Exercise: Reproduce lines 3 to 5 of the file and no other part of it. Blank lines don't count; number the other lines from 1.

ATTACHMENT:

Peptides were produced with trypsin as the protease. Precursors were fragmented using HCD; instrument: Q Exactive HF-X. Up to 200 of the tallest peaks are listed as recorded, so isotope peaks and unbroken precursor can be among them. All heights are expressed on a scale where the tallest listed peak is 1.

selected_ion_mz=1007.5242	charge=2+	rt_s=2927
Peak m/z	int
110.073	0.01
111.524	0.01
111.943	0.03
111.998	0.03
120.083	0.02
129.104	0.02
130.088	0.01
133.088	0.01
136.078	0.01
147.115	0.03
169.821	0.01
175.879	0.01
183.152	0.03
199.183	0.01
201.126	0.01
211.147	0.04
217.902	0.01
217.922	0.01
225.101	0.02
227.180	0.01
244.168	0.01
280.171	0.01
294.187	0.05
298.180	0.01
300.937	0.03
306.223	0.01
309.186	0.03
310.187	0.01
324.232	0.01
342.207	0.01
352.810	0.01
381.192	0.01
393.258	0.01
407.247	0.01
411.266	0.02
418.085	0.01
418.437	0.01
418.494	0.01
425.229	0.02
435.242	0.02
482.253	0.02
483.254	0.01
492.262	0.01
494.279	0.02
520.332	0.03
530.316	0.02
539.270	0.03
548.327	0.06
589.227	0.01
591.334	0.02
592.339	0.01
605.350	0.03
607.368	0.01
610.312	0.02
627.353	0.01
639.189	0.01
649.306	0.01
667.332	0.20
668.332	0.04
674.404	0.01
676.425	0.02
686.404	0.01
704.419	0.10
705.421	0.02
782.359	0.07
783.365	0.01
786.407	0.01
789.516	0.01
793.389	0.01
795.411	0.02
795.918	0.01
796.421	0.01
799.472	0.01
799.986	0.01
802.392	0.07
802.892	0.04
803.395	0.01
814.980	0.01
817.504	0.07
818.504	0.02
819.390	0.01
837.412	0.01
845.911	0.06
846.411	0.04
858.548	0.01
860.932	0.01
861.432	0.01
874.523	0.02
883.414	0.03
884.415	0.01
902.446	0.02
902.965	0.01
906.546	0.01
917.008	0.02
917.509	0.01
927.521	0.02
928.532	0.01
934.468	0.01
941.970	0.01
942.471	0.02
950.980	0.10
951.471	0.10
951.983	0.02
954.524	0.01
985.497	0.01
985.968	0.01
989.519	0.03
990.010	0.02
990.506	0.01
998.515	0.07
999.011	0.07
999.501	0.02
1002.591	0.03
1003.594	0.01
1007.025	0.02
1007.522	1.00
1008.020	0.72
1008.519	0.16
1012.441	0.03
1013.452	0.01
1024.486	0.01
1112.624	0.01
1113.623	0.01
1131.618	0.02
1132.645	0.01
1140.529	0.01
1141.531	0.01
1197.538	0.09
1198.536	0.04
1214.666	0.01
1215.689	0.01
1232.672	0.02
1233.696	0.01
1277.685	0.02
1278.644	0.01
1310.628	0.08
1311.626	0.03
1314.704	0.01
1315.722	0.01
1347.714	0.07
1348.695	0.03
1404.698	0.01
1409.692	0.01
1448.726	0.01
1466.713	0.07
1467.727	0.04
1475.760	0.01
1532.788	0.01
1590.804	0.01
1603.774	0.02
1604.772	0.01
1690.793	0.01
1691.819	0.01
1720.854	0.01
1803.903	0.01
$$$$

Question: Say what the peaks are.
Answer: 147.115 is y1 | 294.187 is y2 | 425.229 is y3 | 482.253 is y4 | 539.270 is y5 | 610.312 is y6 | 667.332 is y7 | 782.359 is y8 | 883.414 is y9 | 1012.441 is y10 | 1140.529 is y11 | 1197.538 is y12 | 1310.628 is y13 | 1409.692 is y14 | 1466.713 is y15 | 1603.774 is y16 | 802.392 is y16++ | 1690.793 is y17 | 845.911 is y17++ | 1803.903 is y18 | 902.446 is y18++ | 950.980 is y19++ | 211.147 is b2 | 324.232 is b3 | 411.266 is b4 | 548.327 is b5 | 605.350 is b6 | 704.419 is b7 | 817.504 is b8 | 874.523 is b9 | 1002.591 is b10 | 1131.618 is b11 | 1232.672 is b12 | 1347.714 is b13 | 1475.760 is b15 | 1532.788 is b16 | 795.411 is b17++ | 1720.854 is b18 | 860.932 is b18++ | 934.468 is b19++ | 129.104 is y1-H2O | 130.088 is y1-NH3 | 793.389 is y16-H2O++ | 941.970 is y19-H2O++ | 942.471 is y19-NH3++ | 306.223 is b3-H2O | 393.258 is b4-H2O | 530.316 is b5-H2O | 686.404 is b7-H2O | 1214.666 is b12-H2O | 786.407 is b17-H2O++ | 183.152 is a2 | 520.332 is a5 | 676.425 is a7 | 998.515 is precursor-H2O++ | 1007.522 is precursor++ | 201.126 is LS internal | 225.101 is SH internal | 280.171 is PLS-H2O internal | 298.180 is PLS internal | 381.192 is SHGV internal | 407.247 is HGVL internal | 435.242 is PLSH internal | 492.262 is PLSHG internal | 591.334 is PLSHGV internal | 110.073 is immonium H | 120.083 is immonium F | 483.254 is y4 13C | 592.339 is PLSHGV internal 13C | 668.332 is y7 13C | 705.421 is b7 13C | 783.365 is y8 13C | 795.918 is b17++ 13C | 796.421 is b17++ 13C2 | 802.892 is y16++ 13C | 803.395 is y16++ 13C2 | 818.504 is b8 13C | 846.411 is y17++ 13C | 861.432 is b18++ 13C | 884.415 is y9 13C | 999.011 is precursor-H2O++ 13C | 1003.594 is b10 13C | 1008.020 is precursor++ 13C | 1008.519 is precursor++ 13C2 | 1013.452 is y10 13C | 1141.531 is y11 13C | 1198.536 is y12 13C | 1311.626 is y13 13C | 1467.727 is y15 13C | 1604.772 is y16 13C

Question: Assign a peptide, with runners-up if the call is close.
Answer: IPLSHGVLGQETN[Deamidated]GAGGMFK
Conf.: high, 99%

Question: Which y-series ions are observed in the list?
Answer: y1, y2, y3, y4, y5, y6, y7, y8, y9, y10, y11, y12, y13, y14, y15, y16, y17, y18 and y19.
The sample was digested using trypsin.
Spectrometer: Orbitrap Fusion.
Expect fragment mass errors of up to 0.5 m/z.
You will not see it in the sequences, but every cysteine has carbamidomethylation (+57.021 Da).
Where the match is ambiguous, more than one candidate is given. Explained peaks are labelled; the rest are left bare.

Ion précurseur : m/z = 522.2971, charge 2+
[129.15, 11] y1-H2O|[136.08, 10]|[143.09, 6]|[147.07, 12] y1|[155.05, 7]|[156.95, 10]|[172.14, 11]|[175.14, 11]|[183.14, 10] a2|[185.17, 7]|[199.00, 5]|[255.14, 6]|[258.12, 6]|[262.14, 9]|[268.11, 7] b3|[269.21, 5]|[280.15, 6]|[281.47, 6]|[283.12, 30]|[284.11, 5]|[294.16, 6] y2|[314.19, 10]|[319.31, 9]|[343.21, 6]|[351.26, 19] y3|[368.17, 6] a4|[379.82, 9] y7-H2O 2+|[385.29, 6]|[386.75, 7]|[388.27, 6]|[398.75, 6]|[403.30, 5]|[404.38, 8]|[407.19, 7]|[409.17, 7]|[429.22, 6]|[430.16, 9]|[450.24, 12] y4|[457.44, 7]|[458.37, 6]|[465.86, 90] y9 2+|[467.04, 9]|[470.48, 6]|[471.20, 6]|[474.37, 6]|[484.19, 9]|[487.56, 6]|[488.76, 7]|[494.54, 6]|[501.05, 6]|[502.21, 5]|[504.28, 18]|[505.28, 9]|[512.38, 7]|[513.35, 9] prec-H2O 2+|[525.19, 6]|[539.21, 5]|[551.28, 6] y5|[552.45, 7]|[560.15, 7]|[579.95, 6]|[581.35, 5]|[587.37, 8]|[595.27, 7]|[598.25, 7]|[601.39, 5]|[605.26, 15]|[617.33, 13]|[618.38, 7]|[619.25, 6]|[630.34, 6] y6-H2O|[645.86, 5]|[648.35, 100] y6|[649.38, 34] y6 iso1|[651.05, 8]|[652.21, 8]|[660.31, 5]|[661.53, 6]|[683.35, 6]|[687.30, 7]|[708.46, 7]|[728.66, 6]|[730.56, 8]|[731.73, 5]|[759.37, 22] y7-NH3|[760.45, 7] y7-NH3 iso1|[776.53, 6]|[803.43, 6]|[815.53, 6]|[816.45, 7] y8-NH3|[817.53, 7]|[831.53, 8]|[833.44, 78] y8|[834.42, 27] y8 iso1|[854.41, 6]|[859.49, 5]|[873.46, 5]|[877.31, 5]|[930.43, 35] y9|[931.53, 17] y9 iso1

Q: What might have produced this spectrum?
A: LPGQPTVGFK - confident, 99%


Peak m/z	int
110.073	0.01
111.524	0.01